Smart Ideas: Should Nazis Be Silenced, Shunned, or Rehabilitated?

Members of the National Socialists Movement and the White Knights of the Klu Klux Klan march in Frankfort, Ky., in 2012.
AP Photo/John Flavell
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Aug. 21, 2017, 12:17 p.m.

The case against free speech for Neo-Nazis

Hadley Arkes, interviewed on The Seth and Chris Show

“The Nazis deny the very premises of the American regime, that all men are created equal and government by the consent of the governed.” Implicit in allowing the Nazis entrance into the marketplace of ideas is to say that we are free to choose their ideas. And that, in turn, is “to say that the truths of the Declaration of Independence weren’t truths at all; they were just one opinion among many,” and that the Nazis’ ideas are just as legitimate as others. “There’s something quite irrational about that.”

We must help white supremacists "unlearn" their ideology

Dave Algoso, writing for Wired

With their identities outed, white supremacists who participated in last week’s Charlottesville events have faced societal retaliation, including lost jobs, shunning by their families, and petitions to expel them from universities. Their punishments “are necessary but will have unintended consequences.” Shunned participants will still return to their online forums and Twitter feeds, where they first found these ideologies, and their punishments may deepen their involvement. “When part of your identity is challenged, you double down on it. Movements unify when under attack.” Therefore, society needs to follow up after punishment and “help white supremacists unlearn the ideologies,” a task that the nonprofit group Life After Hate has already started. Religious groups and families can also help in this effort. “By reining in the extremes, we can shift the middle ground toward justice” and delegitimize other forms of white-supremacist ideology as well.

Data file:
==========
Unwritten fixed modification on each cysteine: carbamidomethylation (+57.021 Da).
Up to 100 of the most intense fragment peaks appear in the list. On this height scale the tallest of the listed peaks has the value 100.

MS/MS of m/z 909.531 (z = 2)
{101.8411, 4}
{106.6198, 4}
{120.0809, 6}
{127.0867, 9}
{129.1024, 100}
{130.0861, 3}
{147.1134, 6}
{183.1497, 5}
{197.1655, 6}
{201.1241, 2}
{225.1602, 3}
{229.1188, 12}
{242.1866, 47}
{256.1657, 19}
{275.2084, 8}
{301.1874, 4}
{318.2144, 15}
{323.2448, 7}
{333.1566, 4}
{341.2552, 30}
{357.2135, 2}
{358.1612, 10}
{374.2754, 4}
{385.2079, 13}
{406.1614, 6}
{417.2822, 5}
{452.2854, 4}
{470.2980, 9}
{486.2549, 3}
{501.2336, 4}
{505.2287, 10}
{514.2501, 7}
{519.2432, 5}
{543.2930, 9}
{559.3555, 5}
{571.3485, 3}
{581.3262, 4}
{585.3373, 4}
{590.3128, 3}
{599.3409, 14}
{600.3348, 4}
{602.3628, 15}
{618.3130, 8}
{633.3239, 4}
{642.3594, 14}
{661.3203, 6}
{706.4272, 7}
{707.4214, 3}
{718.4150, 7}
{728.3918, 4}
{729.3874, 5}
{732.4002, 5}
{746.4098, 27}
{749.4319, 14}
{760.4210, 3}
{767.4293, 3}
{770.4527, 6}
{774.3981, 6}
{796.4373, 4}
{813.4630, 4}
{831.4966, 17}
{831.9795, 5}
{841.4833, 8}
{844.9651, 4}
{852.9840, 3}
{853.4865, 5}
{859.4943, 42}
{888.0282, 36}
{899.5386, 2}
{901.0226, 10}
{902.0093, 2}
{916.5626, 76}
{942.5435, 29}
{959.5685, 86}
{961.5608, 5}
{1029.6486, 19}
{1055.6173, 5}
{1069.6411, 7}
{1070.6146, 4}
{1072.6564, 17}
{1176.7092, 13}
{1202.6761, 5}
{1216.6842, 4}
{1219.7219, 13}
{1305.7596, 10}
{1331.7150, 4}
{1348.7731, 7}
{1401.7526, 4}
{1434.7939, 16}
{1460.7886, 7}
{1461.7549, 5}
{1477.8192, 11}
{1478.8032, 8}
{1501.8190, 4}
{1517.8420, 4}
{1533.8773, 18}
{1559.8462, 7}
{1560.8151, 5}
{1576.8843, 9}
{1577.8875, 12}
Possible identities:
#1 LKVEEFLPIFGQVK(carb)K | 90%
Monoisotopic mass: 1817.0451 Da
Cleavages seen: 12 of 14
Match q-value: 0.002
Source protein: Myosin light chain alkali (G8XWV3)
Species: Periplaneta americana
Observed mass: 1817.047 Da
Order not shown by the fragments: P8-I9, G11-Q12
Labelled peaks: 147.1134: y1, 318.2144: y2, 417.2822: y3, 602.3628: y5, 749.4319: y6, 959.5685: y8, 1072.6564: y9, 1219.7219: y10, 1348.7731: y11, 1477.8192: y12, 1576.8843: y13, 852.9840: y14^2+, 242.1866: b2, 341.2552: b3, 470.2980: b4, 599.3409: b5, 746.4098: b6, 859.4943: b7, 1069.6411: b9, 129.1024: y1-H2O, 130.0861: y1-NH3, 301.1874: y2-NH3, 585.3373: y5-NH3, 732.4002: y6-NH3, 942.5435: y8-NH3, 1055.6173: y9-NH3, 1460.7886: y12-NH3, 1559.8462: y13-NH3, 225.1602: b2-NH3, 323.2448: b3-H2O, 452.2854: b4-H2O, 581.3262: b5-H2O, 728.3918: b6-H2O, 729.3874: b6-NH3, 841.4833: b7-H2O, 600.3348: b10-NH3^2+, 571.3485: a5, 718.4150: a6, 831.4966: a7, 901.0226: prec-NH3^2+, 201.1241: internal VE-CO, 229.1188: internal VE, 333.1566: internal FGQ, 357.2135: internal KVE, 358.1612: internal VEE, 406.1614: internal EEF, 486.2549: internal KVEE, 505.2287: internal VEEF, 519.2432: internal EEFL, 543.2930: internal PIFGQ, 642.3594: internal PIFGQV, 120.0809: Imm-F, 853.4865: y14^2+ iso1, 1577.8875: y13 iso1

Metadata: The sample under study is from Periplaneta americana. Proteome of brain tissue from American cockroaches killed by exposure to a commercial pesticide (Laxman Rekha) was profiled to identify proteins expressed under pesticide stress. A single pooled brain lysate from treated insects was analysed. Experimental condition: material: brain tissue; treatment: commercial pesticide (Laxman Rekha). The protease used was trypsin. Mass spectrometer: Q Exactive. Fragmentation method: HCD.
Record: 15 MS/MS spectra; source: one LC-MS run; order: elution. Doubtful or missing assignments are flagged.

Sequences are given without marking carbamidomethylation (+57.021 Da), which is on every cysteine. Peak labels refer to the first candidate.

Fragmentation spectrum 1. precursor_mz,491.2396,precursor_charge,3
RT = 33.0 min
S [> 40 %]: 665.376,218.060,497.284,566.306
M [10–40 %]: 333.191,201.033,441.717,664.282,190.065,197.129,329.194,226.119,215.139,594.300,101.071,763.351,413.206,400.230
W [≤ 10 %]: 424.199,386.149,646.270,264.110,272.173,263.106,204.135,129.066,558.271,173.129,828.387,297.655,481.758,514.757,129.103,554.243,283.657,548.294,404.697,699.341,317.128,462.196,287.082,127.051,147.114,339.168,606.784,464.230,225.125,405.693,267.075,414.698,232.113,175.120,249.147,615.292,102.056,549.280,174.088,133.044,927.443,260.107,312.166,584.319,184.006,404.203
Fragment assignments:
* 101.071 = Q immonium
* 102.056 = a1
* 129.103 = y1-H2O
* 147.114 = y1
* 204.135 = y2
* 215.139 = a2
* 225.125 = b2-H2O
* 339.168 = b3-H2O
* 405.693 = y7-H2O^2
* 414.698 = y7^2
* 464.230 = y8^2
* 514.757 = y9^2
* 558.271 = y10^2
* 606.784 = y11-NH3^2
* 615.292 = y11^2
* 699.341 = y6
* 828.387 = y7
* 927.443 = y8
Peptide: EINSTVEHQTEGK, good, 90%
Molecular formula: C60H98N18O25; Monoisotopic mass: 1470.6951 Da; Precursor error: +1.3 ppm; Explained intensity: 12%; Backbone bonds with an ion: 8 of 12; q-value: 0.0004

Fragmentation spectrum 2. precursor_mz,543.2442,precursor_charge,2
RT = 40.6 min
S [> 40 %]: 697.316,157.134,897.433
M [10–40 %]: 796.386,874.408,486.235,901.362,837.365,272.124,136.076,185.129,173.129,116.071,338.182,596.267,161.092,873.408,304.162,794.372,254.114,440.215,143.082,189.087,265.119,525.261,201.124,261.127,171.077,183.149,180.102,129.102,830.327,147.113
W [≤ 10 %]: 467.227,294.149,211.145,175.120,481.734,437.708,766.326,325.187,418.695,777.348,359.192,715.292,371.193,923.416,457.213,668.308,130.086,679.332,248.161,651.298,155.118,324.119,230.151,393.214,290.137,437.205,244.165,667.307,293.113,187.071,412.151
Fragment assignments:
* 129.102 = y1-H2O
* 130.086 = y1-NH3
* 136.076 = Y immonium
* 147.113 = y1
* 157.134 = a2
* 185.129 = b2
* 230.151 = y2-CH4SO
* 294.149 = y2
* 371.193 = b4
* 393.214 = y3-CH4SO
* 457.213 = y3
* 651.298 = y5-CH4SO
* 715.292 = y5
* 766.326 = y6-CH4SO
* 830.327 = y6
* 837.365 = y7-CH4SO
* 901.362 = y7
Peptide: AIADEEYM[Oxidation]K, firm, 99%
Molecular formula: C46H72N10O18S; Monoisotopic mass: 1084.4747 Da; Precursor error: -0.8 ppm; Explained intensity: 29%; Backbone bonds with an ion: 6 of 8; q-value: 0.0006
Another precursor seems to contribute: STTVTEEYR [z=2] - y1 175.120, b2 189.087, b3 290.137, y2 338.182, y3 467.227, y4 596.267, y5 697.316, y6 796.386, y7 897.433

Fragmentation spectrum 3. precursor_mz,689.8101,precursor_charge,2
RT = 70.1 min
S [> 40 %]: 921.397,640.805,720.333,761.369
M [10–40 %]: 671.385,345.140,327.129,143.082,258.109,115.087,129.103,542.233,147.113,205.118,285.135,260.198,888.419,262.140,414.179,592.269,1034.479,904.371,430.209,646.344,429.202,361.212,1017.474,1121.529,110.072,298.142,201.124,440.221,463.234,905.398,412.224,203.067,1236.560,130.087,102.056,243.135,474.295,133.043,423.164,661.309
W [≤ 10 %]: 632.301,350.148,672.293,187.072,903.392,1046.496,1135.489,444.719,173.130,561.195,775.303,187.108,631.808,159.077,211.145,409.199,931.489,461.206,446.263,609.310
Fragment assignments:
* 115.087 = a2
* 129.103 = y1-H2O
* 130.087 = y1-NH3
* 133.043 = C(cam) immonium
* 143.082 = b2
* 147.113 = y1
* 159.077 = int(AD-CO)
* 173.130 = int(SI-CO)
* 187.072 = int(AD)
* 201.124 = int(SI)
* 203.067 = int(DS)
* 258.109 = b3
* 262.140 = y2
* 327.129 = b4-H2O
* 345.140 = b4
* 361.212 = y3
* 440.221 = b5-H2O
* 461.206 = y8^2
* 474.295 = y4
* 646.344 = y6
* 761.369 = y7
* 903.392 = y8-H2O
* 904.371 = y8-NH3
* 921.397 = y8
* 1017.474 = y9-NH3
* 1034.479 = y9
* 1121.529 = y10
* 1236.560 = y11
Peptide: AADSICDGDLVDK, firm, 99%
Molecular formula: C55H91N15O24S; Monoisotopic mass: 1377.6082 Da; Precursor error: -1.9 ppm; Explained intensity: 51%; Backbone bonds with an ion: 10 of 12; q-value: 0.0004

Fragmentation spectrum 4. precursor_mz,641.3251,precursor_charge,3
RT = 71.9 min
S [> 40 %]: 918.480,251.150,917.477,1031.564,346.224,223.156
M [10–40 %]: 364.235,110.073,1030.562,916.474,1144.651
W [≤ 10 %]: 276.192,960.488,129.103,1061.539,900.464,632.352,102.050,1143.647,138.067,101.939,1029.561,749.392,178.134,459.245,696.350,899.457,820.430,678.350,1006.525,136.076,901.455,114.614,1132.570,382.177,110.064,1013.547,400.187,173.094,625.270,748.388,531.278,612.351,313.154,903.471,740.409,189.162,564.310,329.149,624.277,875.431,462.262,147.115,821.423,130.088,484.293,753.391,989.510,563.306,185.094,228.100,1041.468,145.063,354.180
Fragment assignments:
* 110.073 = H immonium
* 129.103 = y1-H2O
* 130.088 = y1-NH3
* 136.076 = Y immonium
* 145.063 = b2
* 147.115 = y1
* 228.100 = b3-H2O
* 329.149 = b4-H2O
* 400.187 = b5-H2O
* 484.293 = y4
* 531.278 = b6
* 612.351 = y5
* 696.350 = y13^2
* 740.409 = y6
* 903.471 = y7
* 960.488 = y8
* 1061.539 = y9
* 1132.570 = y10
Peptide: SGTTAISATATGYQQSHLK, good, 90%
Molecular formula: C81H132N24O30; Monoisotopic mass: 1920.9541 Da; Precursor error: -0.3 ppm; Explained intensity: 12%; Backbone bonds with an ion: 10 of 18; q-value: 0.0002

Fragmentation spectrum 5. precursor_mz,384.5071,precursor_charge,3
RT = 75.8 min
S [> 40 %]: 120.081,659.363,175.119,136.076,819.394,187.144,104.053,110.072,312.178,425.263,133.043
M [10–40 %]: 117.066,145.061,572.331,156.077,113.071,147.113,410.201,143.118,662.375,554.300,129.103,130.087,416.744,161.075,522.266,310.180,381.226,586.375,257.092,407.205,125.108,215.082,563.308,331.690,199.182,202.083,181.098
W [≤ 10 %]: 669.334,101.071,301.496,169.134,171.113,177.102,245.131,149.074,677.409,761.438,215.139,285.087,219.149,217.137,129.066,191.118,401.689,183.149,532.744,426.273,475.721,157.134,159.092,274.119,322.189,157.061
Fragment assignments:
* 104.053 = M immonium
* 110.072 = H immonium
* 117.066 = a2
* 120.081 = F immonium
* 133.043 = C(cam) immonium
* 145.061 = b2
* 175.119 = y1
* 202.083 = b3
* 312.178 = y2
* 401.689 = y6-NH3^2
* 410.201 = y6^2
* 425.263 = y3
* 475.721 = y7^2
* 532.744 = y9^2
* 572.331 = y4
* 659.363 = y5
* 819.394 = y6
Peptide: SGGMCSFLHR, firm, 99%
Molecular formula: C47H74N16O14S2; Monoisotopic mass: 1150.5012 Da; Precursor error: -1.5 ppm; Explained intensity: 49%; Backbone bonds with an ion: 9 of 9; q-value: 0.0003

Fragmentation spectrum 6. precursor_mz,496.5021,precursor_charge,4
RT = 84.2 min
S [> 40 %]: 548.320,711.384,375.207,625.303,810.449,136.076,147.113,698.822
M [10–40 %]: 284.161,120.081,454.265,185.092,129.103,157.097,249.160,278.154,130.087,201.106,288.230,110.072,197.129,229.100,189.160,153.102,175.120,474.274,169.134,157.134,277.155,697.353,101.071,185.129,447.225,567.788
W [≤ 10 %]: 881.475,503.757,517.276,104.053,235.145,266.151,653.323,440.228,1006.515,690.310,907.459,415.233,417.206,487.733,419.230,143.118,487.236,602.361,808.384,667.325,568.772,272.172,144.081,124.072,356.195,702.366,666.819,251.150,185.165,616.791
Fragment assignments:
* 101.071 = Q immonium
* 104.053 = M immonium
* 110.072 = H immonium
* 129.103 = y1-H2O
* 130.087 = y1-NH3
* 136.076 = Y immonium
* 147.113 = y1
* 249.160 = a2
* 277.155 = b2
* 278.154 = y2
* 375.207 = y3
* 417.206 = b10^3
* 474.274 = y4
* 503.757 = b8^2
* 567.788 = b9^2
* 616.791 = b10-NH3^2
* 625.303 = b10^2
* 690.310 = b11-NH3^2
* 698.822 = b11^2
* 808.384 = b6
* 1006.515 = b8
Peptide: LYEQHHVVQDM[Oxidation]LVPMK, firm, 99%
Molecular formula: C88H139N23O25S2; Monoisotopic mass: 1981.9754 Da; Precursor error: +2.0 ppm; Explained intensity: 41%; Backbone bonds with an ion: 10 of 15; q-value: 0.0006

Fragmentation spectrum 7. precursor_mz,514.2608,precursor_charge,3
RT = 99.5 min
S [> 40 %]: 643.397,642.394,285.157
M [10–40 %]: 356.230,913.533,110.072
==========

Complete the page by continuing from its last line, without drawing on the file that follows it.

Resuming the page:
Mueller's middle-ground option

Ryan Goodman and Alex Whiting, writing for Just Security

Missing from public debates about Special Counsel Robert Mueller’s ability to indict or prosecute a sitting president is a middle-ground option: presentment. In the past, grand juries have been able to issue presentments, which are “like reports of wrongdoing without a criminal charge.” This option has “fallen into general disuse in federal proceedings” in recent years, but it was considered by Watergate special prosecutor Leon Jaworski’s legal team and perhaps should be considered now. The presiding judge of a case determines if a presentment can be made public, but “congressional interest in impeachment could provide a special reason for presentment and for conveying the grand jury’s decision to Congress.” Obtaining presentment in secret should be another option, although the risks (including the possibility of the presentment being leaked) could outweigh the rewards. Finally, presentment may be a way for state attorneys general to pursue the president.

Special Counsel Robert Mueller departs after a closed-door meeting with members of the Senate Judiciary Committee on June 21. AP Photo/J. Scott Applewhite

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